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Energy contracts explained

This advice applies to Northern Ireland

There are different types of contracts for the supply of electricity and gas. These are also called energy tariffs. If you want to change to another gas or electricity supplier you will need to agree a new tariff with them.

This page explains the different kinds of energy supply tariffs that are available.


Most energy suppliers use rolling contracts, where the energy supplier will continue to supply you with gas or electricity until you decide to cancel.

Suppliers have different tariffs for metering types that vary the unit cost depending on the time of day e.g. Economy 7 or Economy 10 meters. These tariffs are known as ‘Time of Use’ (TOU) tariffs.

Your energy supplier can increase the rate charged per unit of electricity or gas, provided it meets certain conditions when it informs you. If your supplier does inform you of a price increase, you can look at switching suppliers to get a better deal elsewhere.

More help on what to do if your energy supplier puts its prices up


Suppliers can offer discounts if you:

  • get both gas and electricity from the same supplier
  • manage your account online
  • choose a particular payment method

These discounts will be explained as a yearly amount in pounds and pence.

Fixed term tariffs

Some of the tariffs suppliers offer will last for a fixed time, such as one or two years and prices will be fixed, capped or discounted during that time. You may want to take on a fixed term contract if you want to protect yourself against the possibility of energy prices rising in the future.

Bear in mind that it’s the rate charged per unit of energy that’s fixed. If you use more energy than anticipated, your bill will go up. So for example, if you pay a fixed amount by direct debit each month, this amount could be increased if you use more energy.

If you’re on a fixed term tariff, you will be notified before your contract ends so you can decide if you want to stay with your supplier or switch. You’ll get details of the tariff you’ll move onto if you stay with the same supplier and don’t agree to a different one.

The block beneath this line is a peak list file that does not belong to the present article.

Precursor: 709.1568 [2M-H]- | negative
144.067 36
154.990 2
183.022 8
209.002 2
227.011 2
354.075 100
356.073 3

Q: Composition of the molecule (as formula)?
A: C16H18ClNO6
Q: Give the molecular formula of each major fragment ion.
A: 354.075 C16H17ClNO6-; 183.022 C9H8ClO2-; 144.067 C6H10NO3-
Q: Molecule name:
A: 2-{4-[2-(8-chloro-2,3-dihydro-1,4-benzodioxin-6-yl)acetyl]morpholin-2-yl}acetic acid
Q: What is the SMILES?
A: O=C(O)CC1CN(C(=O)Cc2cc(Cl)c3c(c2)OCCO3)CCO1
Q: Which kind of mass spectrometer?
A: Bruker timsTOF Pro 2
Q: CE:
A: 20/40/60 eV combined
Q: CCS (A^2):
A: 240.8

You’ll be able to switch without having to pay any termination fees and you can’t be moved onto another fixed term tariff without your consent.

If you don’t get notice about the end of your fixed term tariff, are charged a termination fee to switch or get moved onto another fixed term tariff without agreeing to this, you should first complain to your energy supplier. If you're still not happy with the outcome, contact the Consumer Council, who can investigate your complaint on your behalf.

Green tariffs

Green energy tariffs may not be the cheapest but if you’re concerned about the environment, a green tariff can be a good way to reduce the impact of your energy use. With green tariffs the supplier must buy or generate as much electricity from renewable sources as you use.

Before you agree to an energy supply tariff, read the terms and conditions carefully or ask the supplier to explain it to you. If there's anything you don't understand or don't agree with, discuss it with the supplier before you decide to change.

Generating your own energy

If you generate your own energy, for example through solar panels or a ground source heat pump, you may have a different contract with your energy supplier. This is because in addition to creating all the energy you need yourself, you may have an agreement to sell any extra to a supplier.

You can find more information about generating your own energy from Energy Wise.

Next steps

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